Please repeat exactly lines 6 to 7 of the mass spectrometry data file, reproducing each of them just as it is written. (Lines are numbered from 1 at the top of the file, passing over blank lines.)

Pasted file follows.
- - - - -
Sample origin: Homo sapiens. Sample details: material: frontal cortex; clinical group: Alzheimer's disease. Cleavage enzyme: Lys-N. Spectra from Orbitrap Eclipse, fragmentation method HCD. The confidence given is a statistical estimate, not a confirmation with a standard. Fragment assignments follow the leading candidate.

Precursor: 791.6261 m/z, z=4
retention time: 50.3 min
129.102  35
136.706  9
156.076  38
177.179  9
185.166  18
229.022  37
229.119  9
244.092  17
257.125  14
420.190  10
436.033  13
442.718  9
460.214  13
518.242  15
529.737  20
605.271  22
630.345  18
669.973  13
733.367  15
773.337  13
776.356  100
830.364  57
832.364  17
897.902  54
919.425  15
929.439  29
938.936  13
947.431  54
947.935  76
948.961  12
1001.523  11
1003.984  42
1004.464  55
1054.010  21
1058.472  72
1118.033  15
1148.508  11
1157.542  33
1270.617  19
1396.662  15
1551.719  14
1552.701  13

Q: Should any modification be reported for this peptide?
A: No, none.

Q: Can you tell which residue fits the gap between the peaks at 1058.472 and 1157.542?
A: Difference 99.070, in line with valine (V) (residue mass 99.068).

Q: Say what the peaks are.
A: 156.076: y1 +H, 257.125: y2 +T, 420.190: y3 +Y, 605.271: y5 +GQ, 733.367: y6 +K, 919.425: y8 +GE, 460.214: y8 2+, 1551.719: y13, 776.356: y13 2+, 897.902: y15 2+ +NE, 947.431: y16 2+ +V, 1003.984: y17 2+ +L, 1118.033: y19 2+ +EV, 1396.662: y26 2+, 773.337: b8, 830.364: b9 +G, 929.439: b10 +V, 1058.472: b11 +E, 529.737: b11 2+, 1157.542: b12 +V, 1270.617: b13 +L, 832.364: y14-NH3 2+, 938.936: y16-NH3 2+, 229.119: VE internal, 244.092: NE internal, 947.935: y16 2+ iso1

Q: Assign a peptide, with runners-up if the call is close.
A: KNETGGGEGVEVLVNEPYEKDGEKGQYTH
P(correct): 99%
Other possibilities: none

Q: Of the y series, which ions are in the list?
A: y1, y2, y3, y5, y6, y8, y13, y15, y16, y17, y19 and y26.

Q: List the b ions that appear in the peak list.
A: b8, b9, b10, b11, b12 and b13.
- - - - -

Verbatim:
156.076  38
177.179  9